Late night thoughts: Perfection, sports, and human frailty

The past few days I have a couple of recurring thoughts.  Here they are with The XX as the soundtrack.

One came from the death of Roger Ebert.  In reading about him and listening to a couple of podcasts where his death was a topic a quote of his about movie criticism stood out to me.  I don’t know if I have it exactly right, but it goes something like:  It isn’t about what the movie is about, but how it is about it.

I think that is exactly right.  If a movie is just a big dumb piece of fluff made to make you laugh it doesn’t matter that it has no “message” as long as it does a good and intelligent job of making you laugh.  Sometimes critics (many of whom I like) review the movie or television show they want to see and not the one they are watching.

That is similar to how many sports commentators write about the sports they wish they were watching.  That thought comes from the increasing screaming from the sports intelligentsia in all sports to use technology to make the games better.  Mostly this is done with replays and in soccer’s case “goal-line technology.”  Everyone is obsessed with the games being perfect and no one ever missing a call.

The assumption is that by getting all the calls exactly right we will make the games not better but fairer.  I have to have two problems with that.  One, perfection isn’t attainable, nor is the expectation of perfection the reason I watch sports.  Two, does this technology necessarily make the game better.

Perfection is not something I look to sports to provide me.  I do expect competence and professionalism.  I do expect if someone, like say a referee, is bad at his job he will be fired and replaced with someone else.  However, I don’t watch games to see perfection.  I watch to see something I’ve never seen before.  I watch to see men and women test themselves and overcome obstacles and tests.  I expect to see a facsimile of life in a safe and controlled environment.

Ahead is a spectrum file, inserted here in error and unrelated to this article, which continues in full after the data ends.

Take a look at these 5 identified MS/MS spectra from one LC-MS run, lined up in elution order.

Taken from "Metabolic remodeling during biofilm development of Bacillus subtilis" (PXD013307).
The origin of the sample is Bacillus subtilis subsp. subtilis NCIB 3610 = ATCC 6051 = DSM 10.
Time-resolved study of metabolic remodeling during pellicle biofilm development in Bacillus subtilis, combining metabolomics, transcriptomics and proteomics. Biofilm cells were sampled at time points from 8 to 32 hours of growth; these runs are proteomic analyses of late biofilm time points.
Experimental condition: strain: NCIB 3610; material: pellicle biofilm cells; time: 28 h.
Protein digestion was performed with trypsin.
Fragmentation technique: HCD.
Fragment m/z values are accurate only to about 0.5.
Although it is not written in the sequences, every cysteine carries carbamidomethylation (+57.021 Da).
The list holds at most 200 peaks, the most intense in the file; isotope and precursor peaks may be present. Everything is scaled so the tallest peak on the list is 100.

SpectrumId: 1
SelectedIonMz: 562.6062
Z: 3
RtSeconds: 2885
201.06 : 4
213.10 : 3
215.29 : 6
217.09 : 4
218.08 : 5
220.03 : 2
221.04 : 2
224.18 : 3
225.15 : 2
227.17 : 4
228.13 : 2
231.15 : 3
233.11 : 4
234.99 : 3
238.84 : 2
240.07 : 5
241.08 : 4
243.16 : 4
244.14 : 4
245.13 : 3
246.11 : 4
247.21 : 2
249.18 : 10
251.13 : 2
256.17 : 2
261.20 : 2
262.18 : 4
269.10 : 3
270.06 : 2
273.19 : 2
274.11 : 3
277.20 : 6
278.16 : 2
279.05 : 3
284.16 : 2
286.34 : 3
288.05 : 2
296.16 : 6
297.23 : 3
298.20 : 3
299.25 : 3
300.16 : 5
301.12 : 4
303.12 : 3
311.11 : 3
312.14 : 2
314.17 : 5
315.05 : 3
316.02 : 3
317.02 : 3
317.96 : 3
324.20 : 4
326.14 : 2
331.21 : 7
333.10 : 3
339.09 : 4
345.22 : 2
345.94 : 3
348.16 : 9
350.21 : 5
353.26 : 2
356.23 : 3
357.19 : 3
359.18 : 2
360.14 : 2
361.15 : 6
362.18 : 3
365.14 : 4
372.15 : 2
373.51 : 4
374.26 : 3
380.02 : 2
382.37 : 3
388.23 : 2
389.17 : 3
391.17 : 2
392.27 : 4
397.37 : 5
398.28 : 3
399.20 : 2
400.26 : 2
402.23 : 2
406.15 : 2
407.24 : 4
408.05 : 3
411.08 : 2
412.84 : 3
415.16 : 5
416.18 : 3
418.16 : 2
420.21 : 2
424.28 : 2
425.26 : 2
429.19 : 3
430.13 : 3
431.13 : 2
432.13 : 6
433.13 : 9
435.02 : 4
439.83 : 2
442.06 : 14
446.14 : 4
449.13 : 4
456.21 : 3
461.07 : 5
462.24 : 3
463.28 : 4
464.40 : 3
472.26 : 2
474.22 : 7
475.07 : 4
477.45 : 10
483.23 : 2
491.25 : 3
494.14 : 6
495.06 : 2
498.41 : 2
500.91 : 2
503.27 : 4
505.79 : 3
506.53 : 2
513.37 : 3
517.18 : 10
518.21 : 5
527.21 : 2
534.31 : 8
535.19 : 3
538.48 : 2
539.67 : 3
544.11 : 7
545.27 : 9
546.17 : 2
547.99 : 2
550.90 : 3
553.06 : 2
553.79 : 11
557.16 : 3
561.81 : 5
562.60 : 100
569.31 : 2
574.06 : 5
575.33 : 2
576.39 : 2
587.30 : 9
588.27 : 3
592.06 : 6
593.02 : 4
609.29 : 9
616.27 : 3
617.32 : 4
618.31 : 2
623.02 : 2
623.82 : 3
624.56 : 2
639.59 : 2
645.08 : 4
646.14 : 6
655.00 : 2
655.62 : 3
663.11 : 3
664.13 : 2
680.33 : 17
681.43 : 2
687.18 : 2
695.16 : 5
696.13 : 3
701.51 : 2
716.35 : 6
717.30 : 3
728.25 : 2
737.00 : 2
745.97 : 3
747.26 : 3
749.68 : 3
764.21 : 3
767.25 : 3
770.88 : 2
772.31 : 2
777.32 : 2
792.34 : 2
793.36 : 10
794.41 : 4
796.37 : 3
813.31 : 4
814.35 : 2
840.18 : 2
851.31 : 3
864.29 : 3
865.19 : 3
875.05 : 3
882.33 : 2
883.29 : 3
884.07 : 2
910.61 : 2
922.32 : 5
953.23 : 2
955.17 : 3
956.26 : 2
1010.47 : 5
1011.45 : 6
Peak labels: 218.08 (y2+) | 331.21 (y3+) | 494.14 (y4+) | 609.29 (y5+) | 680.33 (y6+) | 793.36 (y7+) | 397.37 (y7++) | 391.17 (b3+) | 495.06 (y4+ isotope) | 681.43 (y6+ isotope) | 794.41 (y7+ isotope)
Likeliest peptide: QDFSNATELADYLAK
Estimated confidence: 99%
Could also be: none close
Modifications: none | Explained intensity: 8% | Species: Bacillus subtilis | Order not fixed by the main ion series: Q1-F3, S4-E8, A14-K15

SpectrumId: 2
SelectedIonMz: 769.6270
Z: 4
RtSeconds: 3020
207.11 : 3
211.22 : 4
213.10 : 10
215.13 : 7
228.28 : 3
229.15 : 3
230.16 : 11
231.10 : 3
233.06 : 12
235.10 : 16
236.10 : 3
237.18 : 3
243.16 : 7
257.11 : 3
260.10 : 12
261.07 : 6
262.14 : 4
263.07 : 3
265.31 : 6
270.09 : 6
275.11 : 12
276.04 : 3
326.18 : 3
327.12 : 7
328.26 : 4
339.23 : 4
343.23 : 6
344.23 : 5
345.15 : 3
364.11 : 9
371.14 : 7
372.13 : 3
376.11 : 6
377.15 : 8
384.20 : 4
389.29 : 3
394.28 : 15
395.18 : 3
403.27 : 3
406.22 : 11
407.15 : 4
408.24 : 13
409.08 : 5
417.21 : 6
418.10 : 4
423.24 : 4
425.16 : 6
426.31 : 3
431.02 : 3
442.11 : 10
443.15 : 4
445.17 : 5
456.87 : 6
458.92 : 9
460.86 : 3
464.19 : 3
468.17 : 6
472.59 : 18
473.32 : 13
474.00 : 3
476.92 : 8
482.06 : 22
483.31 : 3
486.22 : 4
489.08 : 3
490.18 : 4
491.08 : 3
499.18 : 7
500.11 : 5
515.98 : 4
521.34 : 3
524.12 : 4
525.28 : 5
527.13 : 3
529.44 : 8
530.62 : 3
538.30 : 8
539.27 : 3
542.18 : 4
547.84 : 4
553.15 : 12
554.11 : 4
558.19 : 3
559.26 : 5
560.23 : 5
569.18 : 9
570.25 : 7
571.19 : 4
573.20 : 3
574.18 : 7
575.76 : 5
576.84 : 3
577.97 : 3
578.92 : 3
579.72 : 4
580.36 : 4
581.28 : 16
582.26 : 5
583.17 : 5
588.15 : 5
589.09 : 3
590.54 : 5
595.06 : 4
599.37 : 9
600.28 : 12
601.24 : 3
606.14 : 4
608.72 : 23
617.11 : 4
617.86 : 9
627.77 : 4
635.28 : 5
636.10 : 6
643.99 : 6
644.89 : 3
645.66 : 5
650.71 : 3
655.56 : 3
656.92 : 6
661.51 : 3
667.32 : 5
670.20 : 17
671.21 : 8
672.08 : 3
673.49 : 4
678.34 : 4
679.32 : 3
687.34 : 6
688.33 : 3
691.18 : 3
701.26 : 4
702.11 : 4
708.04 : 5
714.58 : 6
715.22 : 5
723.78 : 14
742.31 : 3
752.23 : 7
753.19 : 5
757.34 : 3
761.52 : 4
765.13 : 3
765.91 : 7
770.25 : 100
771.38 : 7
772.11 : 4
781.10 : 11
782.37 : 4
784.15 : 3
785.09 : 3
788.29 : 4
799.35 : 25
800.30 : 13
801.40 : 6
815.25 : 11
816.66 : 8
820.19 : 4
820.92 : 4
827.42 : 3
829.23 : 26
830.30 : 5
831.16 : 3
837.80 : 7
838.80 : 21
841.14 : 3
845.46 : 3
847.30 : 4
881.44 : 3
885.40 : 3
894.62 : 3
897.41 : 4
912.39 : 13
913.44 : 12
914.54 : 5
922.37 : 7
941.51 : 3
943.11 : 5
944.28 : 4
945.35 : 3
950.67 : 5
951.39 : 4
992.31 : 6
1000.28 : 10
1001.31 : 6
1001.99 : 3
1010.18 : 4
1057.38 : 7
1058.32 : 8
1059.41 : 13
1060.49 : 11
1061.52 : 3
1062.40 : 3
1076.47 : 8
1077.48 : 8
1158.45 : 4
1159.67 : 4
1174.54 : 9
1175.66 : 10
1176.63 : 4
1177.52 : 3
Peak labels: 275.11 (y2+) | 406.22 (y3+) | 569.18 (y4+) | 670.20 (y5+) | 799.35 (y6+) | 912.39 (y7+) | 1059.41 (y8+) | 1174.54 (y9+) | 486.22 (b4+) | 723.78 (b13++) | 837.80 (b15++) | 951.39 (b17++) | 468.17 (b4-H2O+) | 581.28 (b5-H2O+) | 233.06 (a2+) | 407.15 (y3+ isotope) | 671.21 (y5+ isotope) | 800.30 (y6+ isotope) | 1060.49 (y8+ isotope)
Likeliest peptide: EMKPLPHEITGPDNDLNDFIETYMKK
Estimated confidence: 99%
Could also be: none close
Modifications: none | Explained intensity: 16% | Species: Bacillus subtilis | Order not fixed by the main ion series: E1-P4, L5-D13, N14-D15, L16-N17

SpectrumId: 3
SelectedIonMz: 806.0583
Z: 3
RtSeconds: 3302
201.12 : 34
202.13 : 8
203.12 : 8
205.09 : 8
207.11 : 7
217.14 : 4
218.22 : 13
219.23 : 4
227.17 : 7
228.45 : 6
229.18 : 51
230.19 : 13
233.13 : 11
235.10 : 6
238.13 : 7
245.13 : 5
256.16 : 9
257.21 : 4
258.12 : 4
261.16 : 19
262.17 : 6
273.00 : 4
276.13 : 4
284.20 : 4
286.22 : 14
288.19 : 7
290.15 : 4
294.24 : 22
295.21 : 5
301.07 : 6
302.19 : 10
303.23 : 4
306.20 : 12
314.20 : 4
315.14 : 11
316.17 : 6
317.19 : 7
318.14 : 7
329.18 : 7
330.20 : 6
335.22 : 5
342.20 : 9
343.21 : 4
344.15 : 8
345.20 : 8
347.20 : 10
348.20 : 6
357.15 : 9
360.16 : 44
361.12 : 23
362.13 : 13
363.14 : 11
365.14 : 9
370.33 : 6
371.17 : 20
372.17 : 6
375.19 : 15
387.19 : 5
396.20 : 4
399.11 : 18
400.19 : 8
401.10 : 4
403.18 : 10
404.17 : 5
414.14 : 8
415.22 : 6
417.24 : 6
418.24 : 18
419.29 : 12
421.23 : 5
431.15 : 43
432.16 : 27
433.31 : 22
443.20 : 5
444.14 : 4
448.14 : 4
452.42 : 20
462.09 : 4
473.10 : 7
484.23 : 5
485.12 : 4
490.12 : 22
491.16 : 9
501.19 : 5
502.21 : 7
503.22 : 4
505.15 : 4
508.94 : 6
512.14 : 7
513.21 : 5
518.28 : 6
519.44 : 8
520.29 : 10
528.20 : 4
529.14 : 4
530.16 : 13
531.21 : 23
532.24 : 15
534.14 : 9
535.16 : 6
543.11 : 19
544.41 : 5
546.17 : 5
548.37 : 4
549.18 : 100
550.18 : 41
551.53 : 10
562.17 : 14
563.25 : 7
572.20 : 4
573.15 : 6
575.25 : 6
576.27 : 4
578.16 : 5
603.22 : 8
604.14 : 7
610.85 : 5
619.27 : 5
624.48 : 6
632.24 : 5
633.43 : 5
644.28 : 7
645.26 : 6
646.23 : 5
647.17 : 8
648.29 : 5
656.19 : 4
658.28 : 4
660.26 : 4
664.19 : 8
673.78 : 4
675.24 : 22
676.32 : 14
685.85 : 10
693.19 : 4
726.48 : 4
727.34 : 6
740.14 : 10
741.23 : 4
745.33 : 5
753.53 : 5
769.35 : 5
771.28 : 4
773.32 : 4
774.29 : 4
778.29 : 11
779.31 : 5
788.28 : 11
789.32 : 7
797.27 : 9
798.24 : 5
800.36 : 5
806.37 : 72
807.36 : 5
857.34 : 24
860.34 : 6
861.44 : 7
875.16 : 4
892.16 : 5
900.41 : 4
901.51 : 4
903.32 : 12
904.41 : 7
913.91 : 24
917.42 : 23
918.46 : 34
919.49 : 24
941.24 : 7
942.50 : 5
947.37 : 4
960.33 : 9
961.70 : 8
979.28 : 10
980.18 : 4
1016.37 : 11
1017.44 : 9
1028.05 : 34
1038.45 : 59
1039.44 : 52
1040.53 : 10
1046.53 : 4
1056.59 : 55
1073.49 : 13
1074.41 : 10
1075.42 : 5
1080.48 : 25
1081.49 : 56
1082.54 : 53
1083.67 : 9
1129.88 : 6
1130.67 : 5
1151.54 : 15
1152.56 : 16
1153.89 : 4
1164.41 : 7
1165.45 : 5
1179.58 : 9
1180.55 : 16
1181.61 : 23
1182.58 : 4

Life is a messy thing.  The good guys sometimes lose and the less talented are often rewarded for their lack of effort by people in charge who have no business digging latrines much less being in charge of people or money.  One of my favorite lines in movies is “Deserve has got nothing to do with it.”  Life isn’t fair and it certainly isn’t perfect.  I expect my sports and entertainment to be no different.  I like messy.

The other thing I actually disagree with is that the use of technology will make the games necessarily better.  I watched an NBA game a few weeks ago where the last 30 seconds took 20 minutes for all the stops that needed replay review by the referees.  All the stoppages and calls were correct, but it kind of took you out of the game.  Even the announcers openly questioned if this is what we as players, fans, coaches, etc. want out of the game.  Most sports except football and baseball are games of flow and momentum.  I worry that the technology will end up fundamentally taking away something that makes these games beautiful in the quest for perfection.

One of the reasons we keep wanting to add technology to sports to make them better is we all remember the egregious screw ups by referees.  The technology will solve these problems in the best case scenario.  Everyone uses the best case scenarios to illustrate why these changes will make the game better.  I look things differently.  I always think of the worst case scenario and how this stuff can be screw up something that was fundamentally not broken and how it creates another layer of rules to be broken.

I also remember to screw ups, but they become part of the tapestry of the sports and teams I watch much the same way the screw ups in life become the tapestry on which everyone’s life is built.  I don’t want the technology to take away the human frailty that makes sports wonderful in the first place.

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